Second Premium or My Road to the State Fair

So, the Minnesota State Fair officially ended this week. It is a big deal around here, 1,788,512 people passed through its gates. I’ve never lived anywhere else where the fair was such a big deal. People line up to be the first person in on the first day like it’s a rock concert.
A sea of people
One of my life list items has been to enter something in the fair and just have it displayed. I know that doesn’t sound like much, but the creative activities section of the fair received over 6,700 entries into their competitions this year. So, just getting yours chosen for display is pretty darn cool. I decided to enter the Mittens: Colorwork category, one of three mitten categories.
Road to the State Fair - 3 Weeks to Go
For weeks I worked on my project. I decided I didn’t want to submit anything done from someone else’s pattern (which is actually perfectly acceptable to the fair judges), so I created my own design as well. I knew the judges would be looking at my gauge and finishing, as well as the over-all look of the mittens. I can’t tell you how many times I ripped these babies back!
State Fair Mittens
I finished my mittens just days before they were due and did lots of careful blocking. Of course, on my way to the fairgrounds to drop them off, I noticed two mistakes in the colorwork pattern on one of the mittens. My heart dropped, but it was too late to do anything now. They were going into the hands of the judges.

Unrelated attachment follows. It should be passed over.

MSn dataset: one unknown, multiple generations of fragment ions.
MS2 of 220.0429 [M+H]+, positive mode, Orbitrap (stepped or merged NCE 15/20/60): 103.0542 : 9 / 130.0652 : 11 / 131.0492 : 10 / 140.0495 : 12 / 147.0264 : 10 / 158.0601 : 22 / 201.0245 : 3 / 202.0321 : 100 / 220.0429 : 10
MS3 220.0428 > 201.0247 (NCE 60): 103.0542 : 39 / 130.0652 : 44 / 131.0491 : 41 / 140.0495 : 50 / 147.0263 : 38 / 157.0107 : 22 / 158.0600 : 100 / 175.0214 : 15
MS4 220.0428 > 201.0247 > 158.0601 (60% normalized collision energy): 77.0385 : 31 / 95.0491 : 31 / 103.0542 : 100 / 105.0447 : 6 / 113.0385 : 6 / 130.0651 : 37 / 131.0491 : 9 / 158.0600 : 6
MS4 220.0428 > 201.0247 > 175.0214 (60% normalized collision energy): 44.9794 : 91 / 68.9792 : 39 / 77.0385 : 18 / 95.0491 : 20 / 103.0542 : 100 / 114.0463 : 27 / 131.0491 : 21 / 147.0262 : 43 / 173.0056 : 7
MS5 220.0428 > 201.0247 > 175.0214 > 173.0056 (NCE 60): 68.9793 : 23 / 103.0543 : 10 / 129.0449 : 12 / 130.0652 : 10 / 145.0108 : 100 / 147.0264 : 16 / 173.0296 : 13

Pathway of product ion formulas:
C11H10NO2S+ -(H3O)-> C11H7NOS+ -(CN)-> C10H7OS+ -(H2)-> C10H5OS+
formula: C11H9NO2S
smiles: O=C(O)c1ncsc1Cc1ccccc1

The opening day of the fair the winners were announced. I nervously opened the page of the fair website, scrolling through all the categories to find mine. There is was, my name! I had won a ribbon in my first fair!
My first State Fair Ribbon
I was thrilled. I had of course hoped to win one, but never wanted to get my hopes up.
Then, I had to see what had beaten me for the blue ribbon.
Minnesota State Fair 2012
Look at the tiny gauge! These mittens not only won in my category, but they won the Knitters’ Guild Award for best mittens in any category. Looks like I have a goal for next year.

Some random thoughts on entering the State Fair (these are based on the Minnesota State Fair, yours might have different rules).

  • The Creative Activities Premium Book comes out online in May. Giving you plenty of time to choose a category, or categories, to enter.
  • Make sure to read the rules carefully. Some categories are very specific about what can and can’t be entered.
  • The project doesn’t have to be current. Some categories say it must be made in the last year while other say the last three years.
  • You can only enter one project per category, so pick your best.
  • You can pre-register online which makes checking your project in really fast. Don’t worry if you register for a category and end up not entering a project.
  • Make sure to check the special categories. Some special prizes like First Time Entry or All Wool may require you to note something special on your registration.
  • You won’t get rich from it. I won $4 for my second place. The first place winner received $6. The bigger prizes in the handcraft areas are in the special prizes donated by local stores or Guilds. Those are typically $25 gift certificates or memberships. (The big money is in the cooking contests sponsored by companies.)